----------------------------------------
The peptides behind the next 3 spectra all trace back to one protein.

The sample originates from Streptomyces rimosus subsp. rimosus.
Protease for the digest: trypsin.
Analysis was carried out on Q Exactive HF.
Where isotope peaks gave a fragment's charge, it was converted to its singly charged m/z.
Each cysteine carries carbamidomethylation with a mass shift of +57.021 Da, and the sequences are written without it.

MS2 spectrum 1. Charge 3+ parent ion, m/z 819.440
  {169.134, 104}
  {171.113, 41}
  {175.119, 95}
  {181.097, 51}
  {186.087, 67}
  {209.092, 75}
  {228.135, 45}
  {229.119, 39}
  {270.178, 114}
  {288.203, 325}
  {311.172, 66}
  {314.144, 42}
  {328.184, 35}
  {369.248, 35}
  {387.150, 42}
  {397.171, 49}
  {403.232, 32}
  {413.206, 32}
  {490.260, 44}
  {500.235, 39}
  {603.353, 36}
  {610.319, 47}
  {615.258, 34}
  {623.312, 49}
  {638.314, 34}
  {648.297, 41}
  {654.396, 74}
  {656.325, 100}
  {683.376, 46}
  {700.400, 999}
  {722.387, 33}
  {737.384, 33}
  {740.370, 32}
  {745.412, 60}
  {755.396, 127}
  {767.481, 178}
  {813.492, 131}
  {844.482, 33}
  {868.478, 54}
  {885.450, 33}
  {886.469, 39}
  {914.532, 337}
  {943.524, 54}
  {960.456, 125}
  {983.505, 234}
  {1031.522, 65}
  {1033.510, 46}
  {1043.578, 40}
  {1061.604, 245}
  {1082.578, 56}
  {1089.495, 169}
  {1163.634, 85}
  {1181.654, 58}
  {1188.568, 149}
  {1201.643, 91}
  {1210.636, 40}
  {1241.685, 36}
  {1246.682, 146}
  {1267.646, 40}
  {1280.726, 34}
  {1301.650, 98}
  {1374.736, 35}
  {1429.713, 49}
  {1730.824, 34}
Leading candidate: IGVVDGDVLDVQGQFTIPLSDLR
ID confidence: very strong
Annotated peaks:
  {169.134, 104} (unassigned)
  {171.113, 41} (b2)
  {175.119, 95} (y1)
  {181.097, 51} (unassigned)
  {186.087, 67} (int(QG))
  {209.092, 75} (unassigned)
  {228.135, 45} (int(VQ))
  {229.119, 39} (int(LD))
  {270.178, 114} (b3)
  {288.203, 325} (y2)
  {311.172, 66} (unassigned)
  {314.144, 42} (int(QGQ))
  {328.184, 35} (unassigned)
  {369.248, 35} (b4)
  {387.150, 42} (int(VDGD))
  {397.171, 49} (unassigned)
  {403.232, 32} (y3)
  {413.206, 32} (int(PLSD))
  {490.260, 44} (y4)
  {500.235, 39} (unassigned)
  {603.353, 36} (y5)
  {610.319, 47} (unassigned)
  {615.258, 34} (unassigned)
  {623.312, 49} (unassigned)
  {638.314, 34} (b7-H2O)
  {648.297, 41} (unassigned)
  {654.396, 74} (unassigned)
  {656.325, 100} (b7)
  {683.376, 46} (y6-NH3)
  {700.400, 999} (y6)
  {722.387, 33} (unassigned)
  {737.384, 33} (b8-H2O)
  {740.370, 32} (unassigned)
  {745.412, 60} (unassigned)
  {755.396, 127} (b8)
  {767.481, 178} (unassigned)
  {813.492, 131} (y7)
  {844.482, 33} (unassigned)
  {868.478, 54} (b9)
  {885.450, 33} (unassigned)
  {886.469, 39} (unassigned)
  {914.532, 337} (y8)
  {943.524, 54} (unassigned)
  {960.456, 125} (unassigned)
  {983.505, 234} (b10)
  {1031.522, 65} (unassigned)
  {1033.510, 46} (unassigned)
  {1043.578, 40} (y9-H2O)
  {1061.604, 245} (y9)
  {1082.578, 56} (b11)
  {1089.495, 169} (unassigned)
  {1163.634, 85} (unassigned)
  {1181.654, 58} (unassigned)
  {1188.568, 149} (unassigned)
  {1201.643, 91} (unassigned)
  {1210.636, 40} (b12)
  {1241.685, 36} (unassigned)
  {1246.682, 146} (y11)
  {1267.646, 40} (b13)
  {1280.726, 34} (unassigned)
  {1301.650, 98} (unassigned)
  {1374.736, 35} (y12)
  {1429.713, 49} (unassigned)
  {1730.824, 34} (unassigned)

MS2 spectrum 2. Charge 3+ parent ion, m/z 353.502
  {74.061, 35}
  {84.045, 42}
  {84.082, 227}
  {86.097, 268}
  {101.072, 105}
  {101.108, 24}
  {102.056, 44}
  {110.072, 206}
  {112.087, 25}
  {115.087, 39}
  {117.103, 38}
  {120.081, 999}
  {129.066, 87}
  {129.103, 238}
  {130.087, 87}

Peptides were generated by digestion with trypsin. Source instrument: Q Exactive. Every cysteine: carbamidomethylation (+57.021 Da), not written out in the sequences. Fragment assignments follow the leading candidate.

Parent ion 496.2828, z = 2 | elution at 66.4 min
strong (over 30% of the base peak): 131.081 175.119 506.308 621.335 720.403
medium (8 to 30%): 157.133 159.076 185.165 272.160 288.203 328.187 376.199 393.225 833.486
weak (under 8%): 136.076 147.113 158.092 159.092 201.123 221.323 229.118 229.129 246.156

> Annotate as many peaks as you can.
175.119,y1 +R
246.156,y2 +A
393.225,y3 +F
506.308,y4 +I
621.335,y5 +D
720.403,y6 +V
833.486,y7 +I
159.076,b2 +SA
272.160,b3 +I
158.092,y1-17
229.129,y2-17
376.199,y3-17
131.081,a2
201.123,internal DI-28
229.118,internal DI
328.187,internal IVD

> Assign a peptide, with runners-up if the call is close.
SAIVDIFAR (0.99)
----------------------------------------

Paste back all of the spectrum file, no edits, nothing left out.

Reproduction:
The peptides behind the next 3 spectra all trace back to one protein.

The sample originates from Streptomyces rimosus subsp. rimosus.
Protease for the digest: trypsin.
Analysis was carried out on Q Exactive HF.
Where isotope peaks gave a fragment's charge, it was converted to its singly charged m/z.
Each cysteine carries carbamidomethylation with a mass shift of +57.021 Da, and the sequences are written without it.

MS2 spectrum 1. Charge 3+ parent ion, m/z 819.440
  {169.134, 104}
  {171.113, 41}
  {175.119, 95}
  {181.097, 51}
  {186.087, 67}
  {209.092, 75}
  {228.135, 45}
  {229.119, 39}
  {270.178, 114}
  {288.203, 325}
  {311.172, 66}
  {314.144, 42}
  {328.184, 35}
  {369.248, 35}
  {387.150, 42}
  {397.171, 49}
  {403.232, 32}
  {413.206, 32}
  {490.260, 44}
  {500.235, 39}
  {603.353, 36}
  {610.319, 47}
  {615.258, 34}
  {623.312, 49}
  {638.314, 34}
  {648.297, 41}
  {654.396, 74}
  {656.325, 100}
  {683.376, 46}
  {700.400, 999}
  {722.387, 33}
  {737.384, 33}
  {740.370, 32}
  {745.412, 60}
  {755.396, 127}
  {767.481, 178}
  {813.492, 131}
  {844.482, 33}
  {868.478, 54}
  {885.450, 33}
  {886.469, 39}
  {914.532, 337}
  {943.524, 54}
  {960.456, 125}
  {983.505, 234}
  {1031.522, 65}
  {1033.510, 46}
  {1043.578, 40}
  {1061.604, 245}
  {1082.578, 56}
  {1089.495, 169}
  {1163.634, 85}
  {1181.654, 58}
  {1188.568, 149}
  {1201.643, 91}
  {1210.636, 40}
  {1241.685, 36}
  {1246.682, 146}
  {1267.646, 40}
  {1280.726, 34}
  {1301.650, 98}
  {1374.736, 35}
  {1429.713, 49}
  {1730.824, 34}
Leading candidate: IGVVDGDVLDVQGQFTIPLSDLR
ID confidence: very strong
Annotated peaks:
  {169.134, 104} (unassigned)
  {171.113, 41} (b2)
  {175.119, 95} (y1)
  {181.097, 51} (unassigned)
  {186.087, 67} (int(QG))
  {209.092, 75} (unassigned)
  {228.135, 45} (int(VQ))
  {229.119, 39} (int(LD))
  {270.178, 114} (b3)
  {288.203, 325} (y2)
  {311.172, 66} (unassigned)
  {314.144, 42} (int(QGQ))
  {328.184, 35} (unassigned)
  {369.248, 35} (b4)
  {387.150, 42} (int(VDGD))
  {397.171, 49} (unassigned)
  {403.232, 32} (y3)
  {413.206, 32} (int(PLSD))
  {490.260, 44} (y4)
  {500.235, 39} (unassigned)
  {603.353, 36} (y5)
  {610.319, 47} (unassigned)
  {615.258, 34} (unassigned)
  {623.312, 49} (unassigned)
  {638.314, 34} (b7-H2O)
  {648.297, 41} (unassigned)
  {654.396, 74} (unassigned)
  {656.325, 100} (b7)
  {683.376, 46} (y6-NH3)
  {700.400, 999} (y6)
  {722.387, 33} (unassigned)
  {737.384, 33} (b8-H2O)
  {740.370, 32} (unassigned)
  {745.412, 60} (unassigned)
  {755.396, 127} (b8)
  {767.481, 178} (unassigned)
  {813.492, 131} (y7)
  {844.482, 33} (unassigned)
  {868.478, 54} (b9)
  {885.450, 33} (unassigned)
  {886.469, 39} (unassigned)
  {914.532, 337} (y8)
  {943.524, 54} (unassigned)
  {960.456, 125} (unassigned)
  {983.505, 234} (b10)
  {1031.522, 65} (unassigned)
  {1033.510, 46} (unassigned)
  {1043.578, 40} (y9-H2O)
  {1061.604, 245} (y9)
  {1082.578, 56} (b11)
  {1089.495, 169} (unassigned)
  {1163.634, 85} (unassigned)
  {1181.654, 58} (unassigned)
  {1188.568, 149} (unassigned)
  {1201.643, 91} (unassigned)
  {1210.636, 40} (b12)
  {1241.685, 36} (unassigned)
  {1246.682, 146} (y11)
  {1267.646, 40} (b13)
  {1280.726, 34} (unassigned)
  {1301.650, 98} (unassigned)
  {1374.736, 35} (y12)
  {1429.713, 49} (unassigned)
  {1730.824, 34} (unassigned)

MS2 spectrum 2. Charge 3+ parent ion, m/z 353.502
  {74.061, 35}
  {84.045, 42}
  {84.082, 227}
  {86.097, 268}
  {101.072, 105}
  {101.108, 24}
  {102.056, 44}
  {110.072, 206}
  {112.087, 25}
  {115.087, 39}
  {117.103, 38}
  {120.081, 999}
  {129.066, 87}
  {129.103, 238}
  {130.087, 87}

Peptides were generated by digestion with trypsin. Source instrument: Q Exactive. Every cysteine: carbamidomethylation (+57.021 Da), not written out in the sequences. Fragment assignments follow the leading candidate.

Parent ion 496.2828, z = 2 | elution at 66.4 min
strong (over 30% of the base peak): 131.081 175.119 506.308 621.335 720.403
medium (8 to 30%): 157.133 159.076 185.165 272.160 288.203 328.187 376.199 393.225 833.486
weak (under 8%): 136.076 147.113 158.092 159.092 201.123 221.323 229.118 229.129 246.156

> Annotate as many peaks as you can.
175.119,y1 +R
246.156,y2 +A
393.225,y3 +F
506.308,y4 +I
621.335,y5 +D
720.403,y6 +V
833.486,y7 +I
159.076,b2 +SA
272.160,b3 +I
158.092,y1-17
229.129,y2-17
376.199,y3-17
131.081,a2
201.123,internal DI-28
229.118,internal DI
328.187,internal IVD

> Assign a peptide, with runners-up if the call is close.
SAIVDIFAR (0.99)